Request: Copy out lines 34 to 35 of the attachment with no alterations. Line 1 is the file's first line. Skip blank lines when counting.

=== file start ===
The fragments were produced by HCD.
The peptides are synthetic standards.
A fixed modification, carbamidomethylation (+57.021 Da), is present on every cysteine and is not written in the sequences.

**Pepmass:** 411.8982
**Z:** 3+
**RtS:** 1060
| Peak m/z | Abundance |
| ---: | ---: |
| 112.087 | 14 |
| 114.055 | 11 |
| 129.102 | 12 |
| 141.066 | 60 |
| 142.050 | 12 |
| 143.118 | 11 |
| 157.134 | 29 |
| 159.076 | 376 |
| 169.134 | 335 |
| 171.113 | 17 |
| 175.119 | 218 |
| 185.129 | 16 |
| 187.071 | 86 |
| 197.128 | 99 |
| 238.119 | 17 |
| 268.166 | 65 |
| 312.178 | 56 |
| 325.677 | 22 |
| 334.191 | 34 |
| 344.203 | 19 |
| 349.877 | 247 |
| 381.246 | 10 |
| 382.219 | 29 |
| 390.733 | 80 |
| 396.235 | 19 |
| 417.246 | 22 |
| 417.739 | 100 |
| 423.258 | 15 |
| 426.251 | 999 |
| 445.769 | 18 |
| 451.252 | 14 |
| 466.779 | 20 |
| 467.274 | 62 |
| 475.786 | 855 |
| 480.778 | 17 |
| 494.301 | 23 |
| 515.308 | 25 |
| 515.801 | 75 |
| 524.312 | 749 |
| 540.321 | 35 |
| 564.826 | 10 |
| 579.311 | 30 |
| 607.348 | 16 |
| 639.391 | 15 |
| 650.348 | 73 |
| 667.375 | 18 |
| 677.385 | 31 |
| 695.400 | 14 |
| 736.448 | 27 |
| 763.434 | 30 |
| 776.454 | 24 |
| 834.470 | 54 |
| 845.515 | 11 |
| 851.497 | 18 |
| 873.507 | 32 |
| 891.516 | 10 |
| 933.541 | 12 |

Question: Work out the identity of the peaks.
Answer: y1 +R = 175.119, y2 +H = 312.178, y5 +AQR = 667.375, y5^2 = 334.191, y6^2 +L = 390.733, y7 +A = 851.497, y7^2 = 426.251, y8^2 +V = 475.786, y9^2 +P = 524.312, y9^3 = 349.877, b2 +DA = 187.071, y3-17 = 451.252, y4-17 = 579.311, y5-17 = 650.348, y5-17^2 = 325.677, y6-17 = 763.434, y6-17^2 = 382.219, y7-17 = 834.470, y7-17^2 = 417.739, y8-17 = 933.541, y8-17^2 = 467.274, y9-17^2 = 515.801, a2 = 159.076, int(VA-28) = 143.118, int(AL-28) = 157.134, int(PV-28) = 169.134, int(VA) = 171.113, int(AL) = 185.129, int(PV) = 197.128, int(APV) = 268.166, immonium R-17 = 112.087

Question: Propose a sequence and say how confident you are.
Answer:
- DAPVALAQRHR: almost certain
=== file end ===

| 417.246 | 22 |
| 417.739 | 100 |